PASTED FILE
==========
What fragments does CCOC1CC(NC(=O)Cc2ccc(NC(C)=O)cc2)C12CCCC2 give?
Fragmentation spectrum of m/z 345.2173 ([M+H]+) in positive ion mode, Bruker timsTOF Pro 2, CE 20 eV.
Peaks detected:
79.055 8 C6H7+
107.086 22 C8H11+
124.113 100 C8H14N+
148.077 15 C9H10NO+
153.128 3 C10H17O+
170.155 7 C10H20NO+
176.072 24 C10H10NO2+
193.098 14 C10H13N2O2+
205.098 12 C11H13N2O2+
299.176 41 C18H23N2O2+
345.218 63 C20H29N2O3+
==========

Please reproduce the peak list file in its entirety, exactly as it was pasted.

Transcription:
What fragments does CCOC1CC(NC(=O)Cc2ccc(NC(C)=O)cc2)C12CCCC2 give?
Fragmentation spectrum of m/z 345.2173 ([M+H]+) in positive ion mode, Bruker timsTOF Pro 2, CE 20 eV.
Peaks detected:
79.055 8 C6H7+
107.086 22 C8H11+
124.113 100 C8H14N+
148.077 15 C9H10NO+
153.128 3 C10H17O+
170.155 7 C10H20NO+
176.072 24 C10H10NO2+
193.098 14 C10H13N2O2+
205.098 12 C11H13N2O2+
299.176 41 C18H23N2O2+
345.218 63 C20H29N2O3+